Unauthorized use and/or duplication of this material without permission from Esther Hizsa is strictly prohibited. Excerpts and links may be used provided there is a link to the original content and credit is given as follows: © Esther Hizsa, An Everyday Pilgrim 2013-2017.  http://www.estherhizsa.com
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Love Mischief

God’s been up to some love mischief.

I have three pieces of evidence.

Last Sunday I preached on the lectionary readings for the day. I was captivated by an image I found in Psalm 116 which said that God inclines his ear to us. I wove my sermon around this loving picture of God and also used it in last week’s post. Minutes before the service began, I looked through the bulletin and discovered the alternate psalm, Psalm 8, had been used instead.  If I’d read that one, I would have never found and used that image which spoke so intimately and compassionately to us.

Recently I received a letter in the mail from someone who made my life quite difficult a number of years ago. I opened it to find a heartfelt apology.

This week I was working on the summer schedule for the Wednesday Lunch Club, an outreach for those who are homeless or at risk of homelessness. Every time I thought I found a good day for our mid-summer barbecue, I noticed a conflict and needed to move it to a different day. The only date that would work was just three weeks after our Canada Day barbecue. The next morning I remembered that one of the fellows who comes to the Lunch Club is turning eighty and had hoped we’d celebrate this milestone on the Wednesday before his birthday. Guess which day that is? Uh-huh. The only one that would work.

God inclined his ear to us and heard our desires to be listened to, to be reconciled, and to be celebrated.

One of SoulStream’s core values is to trust that, despite all evidence to the contrary, God will accomplish God’s purposes in Christ. It often looks like God has left us to fend for ourselves, but sometimes we see the love mischief God’s been up to and know our prayers have been heard.

We trust that despite all evidence to the contrary, God will accomplish God’s loving redemption toward the fulfillment of all things in Christ.–SoulStream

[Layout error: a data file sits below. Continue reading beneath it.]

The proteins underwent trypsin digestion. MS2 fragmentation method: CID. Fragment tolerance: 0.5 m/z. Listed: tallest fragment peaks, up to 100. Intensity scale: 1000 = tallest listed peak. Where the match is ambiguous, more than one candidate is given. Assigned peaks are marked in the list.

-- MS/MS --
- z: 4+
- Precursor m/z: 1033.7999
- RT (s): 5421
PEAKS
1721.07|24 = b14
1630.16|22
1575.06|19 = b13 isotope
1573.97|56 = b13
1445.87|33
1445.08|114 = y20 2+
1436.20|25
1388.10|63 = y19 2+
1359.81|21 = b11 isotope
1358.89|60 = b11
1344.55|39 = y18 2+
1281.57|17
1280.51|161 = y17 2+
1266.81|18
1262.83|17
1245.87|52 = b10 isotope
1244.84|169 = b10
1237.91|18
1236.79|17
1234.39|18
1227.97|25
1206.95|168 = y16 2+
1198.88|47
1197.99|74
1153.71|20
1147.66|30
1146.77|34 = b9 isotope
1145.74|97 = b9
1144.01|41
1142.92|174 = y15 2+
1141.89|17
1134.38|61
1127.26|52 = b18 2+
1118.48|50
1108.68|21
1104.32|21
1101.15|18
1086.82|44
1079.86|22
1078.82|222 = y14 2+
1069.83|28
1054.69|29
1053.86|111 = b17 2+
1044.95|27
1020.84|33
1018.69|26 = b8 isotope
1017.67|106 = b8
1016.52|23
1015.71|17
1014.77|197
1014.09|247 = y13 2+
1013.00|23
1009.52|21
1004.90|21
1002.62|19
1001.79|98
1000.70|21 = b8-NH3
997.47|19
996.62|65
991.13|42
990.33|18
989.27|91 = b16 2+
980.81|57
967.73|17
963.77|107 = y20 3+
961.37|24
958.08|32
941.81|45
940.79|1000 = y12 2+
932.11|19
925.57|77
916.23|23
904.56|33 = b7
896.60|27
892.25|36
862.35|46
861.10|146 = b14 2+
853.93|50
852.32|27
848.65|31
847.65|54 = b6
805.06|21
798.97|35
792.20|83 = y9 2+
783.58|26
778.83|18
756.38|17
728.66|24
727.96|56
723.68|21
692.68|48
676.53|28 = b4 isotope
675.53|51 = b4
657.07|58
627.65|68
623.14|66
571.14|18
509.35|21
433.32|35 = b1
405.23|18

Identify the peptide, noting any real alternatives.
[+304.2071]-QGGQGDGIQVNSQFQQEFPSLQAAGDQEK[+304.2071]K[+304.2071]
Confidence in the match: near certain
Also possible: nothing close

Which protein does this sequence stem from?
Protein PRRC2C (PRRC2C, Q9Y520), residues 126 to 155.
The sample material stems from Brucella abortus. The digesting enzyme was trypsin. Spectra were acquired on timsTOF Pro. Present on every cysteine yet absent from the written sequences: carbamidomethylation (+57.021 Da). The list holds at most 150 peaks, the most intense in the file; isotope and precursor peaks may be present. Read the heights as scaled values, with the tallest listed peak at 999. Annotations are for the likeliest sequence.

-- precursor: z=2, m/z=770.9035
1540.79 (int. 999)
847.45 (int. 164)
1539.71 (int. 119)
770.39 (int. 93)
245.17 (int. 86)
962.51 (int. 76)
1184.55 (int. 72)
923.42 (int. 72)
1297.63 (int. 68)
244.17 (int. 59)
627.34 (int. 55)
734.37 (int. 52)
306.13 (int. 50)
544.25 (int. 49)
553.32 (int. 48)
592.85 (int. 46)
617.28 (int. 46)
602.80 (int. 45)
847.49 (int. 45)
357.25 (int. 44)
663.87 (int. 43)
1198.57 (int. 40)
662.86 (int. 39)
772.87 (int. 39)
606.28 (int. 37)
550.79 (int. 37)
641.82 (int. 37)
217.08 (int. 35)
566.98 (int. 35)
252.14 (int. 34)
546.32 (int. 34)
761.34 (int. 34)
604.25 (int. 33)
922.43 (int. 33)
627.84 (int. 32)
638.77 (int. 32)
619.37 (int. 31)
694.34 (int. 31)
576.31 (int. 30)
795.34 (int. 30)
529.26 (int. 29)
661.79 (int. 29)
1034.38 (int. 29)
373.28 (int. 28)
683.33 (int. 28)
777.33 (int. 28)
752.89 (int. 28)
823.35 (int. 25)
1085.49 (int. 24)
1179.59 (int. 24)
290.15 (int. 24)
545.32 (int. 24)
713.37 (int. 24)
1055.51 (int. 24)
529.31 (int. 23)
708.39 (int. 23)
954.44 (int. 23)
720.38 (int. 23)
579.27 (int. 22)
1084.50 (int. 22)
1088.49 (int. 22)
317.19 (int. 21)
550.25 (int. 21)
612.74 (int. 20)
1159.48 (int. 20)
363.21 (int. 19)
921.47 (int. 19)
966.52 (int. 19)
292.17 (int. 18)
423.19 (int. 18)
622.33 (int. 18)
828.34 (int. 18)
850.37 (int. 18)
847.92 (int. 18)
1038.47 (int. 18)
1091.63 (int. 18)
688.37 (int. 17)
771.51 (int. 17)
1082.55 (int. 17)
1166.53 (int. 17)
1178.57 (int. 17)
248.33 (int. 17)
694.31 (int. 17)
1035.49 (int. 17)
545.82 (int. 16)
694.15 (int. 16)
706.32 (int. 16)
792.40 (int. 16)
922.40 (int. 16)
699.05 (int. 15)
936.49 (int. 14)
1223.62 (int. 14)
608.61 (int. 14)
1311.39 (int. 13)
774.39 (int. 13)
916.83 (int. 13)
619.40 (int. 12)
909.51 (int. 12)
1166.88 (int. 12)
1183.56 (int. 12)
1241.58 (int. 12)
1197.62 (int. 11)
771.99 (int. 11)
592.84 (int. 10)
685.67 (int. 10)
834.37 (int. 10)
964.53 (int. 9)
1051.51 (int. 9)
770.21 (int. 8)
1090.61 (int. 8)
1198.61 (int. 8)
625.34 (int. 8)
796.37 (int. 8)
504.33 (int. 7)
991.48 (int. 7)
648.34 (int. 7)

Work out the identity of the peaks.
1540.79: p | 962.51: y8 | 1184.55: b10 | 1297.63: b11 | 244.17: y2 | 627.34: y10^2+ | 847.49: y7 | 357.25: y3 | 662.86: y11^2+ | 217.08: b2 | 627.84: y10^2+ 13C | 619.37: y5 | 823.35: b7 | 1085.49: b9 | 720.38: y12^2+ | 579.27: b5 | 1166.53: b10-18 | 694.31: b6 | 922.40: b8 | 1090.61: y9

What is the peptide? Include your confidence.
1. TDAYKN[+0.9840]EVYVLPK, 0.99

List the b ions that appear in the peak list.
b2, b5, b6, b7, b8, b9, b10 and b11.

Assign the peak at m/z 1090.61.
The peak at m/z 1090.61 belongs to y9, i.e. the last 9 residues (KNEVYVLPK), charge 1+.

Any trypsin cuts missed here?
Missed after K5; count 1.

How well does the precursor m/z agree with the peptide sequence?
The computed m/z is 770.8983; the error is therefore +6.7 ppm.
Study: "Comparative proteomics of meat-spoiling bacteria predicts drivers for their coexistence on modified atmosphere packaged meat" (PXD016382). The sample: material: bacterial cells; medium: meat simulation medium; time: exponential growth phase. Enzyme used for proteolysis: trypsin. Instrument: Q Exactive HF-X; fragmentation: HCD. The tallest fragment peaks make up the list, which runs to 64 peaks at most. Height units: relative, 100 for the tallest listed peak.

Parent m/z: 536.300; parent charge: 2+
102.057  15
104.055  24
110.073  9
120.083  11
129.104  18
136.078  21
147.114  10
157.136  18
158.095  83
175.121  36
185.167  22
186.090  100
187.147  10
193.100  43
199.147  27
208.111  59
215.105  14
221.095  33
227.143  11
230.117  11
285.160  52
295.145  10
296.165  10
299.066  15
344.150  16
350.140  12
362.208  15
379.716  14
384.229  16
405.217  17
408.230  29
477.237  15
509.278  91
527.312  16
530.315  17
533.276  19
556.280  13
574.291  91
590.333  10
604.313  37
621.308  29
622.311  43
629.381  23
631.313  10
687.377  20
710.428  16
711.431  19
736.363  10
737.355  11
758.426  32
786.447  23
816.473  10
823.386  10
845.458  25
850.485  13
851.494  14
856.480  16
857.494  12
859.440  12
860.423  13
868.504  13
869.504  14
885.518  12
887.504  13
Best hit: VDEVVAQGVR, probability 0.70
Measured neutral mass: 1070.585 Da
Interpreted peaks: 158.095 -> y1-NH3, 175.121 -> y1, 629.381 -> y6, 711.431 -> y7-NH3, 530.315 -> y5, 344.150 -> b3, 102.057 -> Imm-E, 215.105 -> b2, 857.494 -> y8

* * *

Love Mischief for the World

Often I am touched by the embodied compassion I see in the people who come to the Wednesday Lunch Club. “Home” is the word most often used to describe what it feels like to be there. There’s a lot of love in that place. There’s also a lot of love mischief that goes on behind the scenes–by the two churches that support this ministry, by the soup and sandwich makers that prepare food, and by the drivers who pick up the Starbucks and Cob’s Bread donations we distribute. All who gather weekly to receive these gifts are filled with gratitude.

What love mischief are you and God doing to care for the earth?
Let me know and I will include it in an upcoming post.

Credits and References:
“God the Father” attributed to Cima da Conegliano [Public domain], via Wikimedia Commons.
“Hold On” by Luc De Leeuw. Detail of a stained glass window representing Father Damian and a leper. Used with permission.
“Comfort Food” by Quasimime. Used with permission.
 © Esther Hizsa, An Everyday Pilgrim, 2017.
Unauthorized use and/or duplication of this material without permission from Esther Hizsa is strictly prohibited. Excerpts and links may be used provided there is a link to the original content and credit is given as follows: © Esther Hizsa, An Everyday Pilgrim 2013-2017.  http://www.estherhizsa.com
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God Inclined His Ear to Me

I love the Lord, because he has heard
    my voice and my supplications.
Because he inclined his ear to me,
    therefore I will call on him as long as I live.
–Psalm 116:1,2

I imagine God inclining his/her ear to me, bringing it so close to my mouth that I can whisper what I can’t say out loud.

God has heard my supplications, my pleas for assistance, direction, and relief. He has heard my rambling thoughts, my half-baked intentions. He holds my sighs and groans, my laughter, my despair. He listens to it all and leans closer still.

“To listen another’s soul into a condition of disclosure and discovery may be almost the greatest service that any human being performs for another,” Douglas Steere wrote in On Listening to Another.

I’ve been listened to that way. When I was praying the Ignatian Spiritual Exercises in 2012-13, I met with Father Elton Fernandes weekly. Early on in the exercises, I told him I dreamt that Fred and I had taken our four-year-old grandson, Hadrian, to the beach. “We let him play while we took a nap for a couple of hours–something we’d never do. When we woke up, we realized, to our horror, he was gone. We looked everywhere for him, grasping onto the hope that he was alive and well somewhere. We looked and looked for him until… I woke up. I was so relieved that it was only a dream.”

Father Elton waited for me to go on. I told him what it was like growing up as one of five children in the fifties and sixties. “When I prayed about the dream, I felt that God was going to retrieve and redeem my childhood.”